Harmony at Halloween: All color of buckets are welcome at our door!

adhd, ASD, atypical, autism, equal rights, equality, inclusion, neurodiversity, parenting, politics, special needs, special needs parenting

Harmony at Halloween: All color of buckets are welcome at our door!

Ever have one of those social media moments where you cringe and want to crawl into an ethernet hole? No? Then you’re not me.

I, with all good intentions and little forethought, shared an article on a social media site and asked for people’s opinions about kids using a blue bucket for trick-or-treating to signify that they are on the spectrum. Why did I do this? I was looking for other’s opinions and genuinely wanted an open discussion about the topic. What I didn’t anticipate, and should have, was a social media clash of politics and high emotions. Some of it was directed at me for even sharing the article but I honestly enjoyed the conversations and it opened my eyes to some perceptions that I hadn’t considered.

For those undoctrinated, there are different colored Halloween jack-o-lantern buckets to indicate if a kid has food allergies, teal buckets for instance, and a growing number of families use blue buckets for kids on the spectrum.

A few angry parents remarked that we might as well use different colored buckets for everything. They probably meant that flippantly but I don’t think that’s a bad idea. If we’re hoping for an inclusive, accepting world then a rainbow of colors in our candy buckets sounds like a fun idea to me. I’m all for people over sharing rather than being silenced for fear of ridicule or shamed into masking their true identity. The only masks we should wear are fun ones. (It’s Halloween after all, not a Republican rally.)

There were a few parents concerned about their kids being stigmatized by using a blue bucket as an invasion of their privacy. I can see that point of view as well; however, the more open I am about my family being neurodivergent the easier time we have in interactions and the more accepted my kids feel. I tell them every day how much love I them and how proud I am of them. To me, they really are super heros. Costumes or not.

Being open about neurodivergence gives others a chance to feel comfortable asking questions and it prepares them for some of my kids’ behavior and it shows that we’re willing to discuss autism with them. We’ve had many moments where we’ve been approached and asked questions and it allows for the conversation that a lot of us hope for as parents. It’s not comfortable all the time but I’d rather the discomfort than make my kids feel like I’m hiding their identity from the world. Autism isn’t soley their identity but it’s a big part of who they are because it affects them physiologically. 

The logical question, on the flip side of this, is do my kids mind me being open about their neurodiversity. It’s a valid question. When it comes to my writing, the rule is that I ask the kids before I post. I review what I’m going to share with them and allow them veto power on what gets posted or published. That includes anything I quote and any photos I share. It’s a hard rule to follow, I won’t lie. There are pics that I gush over and feel a pang of disappointment when they ask me not to share, but I also understand. It’s their image, their identity, and I have to respect their wishes when it comes to sharing.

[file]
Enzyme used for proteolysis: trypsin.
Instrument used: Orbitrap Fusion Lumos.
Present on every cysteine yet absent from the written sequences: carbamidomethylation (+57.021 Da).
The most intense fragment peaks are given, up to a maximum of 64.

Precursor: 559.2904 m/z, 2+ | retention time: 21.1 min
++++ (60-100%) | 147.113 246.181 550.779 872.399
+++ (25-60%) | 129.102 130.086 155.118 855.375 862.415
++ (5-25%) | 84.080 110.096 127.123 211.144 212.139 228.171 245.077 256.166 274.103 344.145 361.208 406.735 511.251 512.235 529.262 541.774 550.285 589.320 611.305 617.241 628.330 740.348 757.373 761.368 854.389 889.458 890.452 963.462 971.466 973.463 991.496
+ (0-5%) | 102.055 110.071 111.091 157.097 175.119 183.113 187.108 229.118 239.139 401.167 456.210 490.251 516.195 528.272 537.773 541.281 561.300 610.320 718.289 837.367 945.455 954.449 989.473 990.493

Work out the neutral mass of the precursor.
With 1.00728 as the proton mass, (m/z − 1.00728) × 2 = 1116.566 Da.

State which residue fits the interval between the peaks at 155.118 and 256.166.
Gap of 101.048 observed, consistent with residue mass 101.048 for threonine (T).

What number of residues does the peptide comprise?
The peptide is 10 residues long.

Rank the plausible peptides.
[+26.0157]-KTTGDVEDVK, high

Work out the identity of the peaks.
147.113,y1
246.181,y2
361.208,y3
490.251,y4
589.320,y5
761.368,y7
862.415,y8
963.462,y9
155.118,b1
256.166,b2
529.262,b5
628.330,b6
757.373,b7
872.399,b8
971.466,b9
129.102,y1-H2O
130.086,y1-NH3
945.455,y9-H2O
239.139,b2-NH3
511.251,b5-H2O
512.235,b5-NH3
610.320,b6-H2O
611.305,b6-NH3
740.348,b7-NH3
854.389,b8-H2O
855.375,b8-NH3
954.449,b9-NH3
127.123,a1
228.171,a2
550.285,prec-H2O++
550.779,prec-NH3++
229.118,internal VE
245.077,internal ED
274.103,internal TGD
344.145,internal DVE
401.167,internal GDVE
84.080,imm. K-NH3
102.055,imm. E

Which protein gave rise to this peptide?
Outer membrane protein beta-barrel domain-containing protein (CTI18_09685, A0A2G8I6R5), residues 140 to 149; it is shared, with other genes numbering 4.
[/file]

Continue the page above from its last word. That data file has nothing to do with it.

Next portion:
Much like the developmental stages we’re nearing, my writing has evolved based on the comfort level of what my kids allow me to share. I know the day is coming that they want me to keep everything private and I’ll honor that. Besides, I want to hear what they want to share.

My vote on the color of your bucket, wear and share what you want and celebrate however you feel comfortable. I just know I’ll have four buckets for you when you come to the door: teal for allergies, silver for chocolate, blue for toys, and orange for what I won’t share with you at all and binge eat once the kids are asleep. Happy holiday!

A badge or a burden: the trauma we carry

adhd, ASD, atypical, autism, Complex PTSD, Homeschooling, mental health, motherhood, neurodiversity, parenting, PTSD, special education, special needs, special needs parenting, trauma

My friend phoned me to tell me what I expected. Her mother had been placed in hospice only days before but I knew. We only called each other when it was too hard to write what we needed to say or we needed to hear each other’s voices. Her mom was gone.

I sat in silence and thought about her family and my own. Trying to imagine what my friend was feeling at that moment. Thinking of how many struggles she had endured in so little time. How the length of our friendship was colored by so many of those for us both. I began summarizing in my head all of those traumas in my own life and began with the one that my family thought was amusing and I found painful still. Our move to Oregon (but that’s a story for another time) and touched upon the one that truly shaped me from that day forward.

I’ve had PTSD since I was six. It began the moment I watched our family home burn to the ground. Frozen in place, listening to the sounds of my mother screaming and keening. I would like to say things improved from there but they didn’t. So I learned to expect another crisis around every corner and that good luck was for other people. It took years to unlearn this thinking, a diagnosis of Complex PTSD
, and the acceptance that we all have our sorrows and come 1through life wearing our setbacks as a badge or a burden.

The layers of trauma changed in variety over the years. The moments compressed into me like the striation marks in the earth. Ever changing, ever present, and unbidden. Once a source of shame and now simply marks on my body like the remnants of pregnancy or aging. Something I can acknowledge and feel a sense of achievement from or something I can hide and only deepen the pain brought on by seeing them in an unkind light.

Listening to those dark, ugly voices of criticism in my low moments can dtill happen but I’ve learned to question those voices and quiet them with kindness for myself. Those same voices that lurked throughout my childhood are now gone but the memory of them haunt me like tinny piped music. I can choose to escape them or confront them but I acknowledge that the hurt from those people marked me but hasn’t marred me.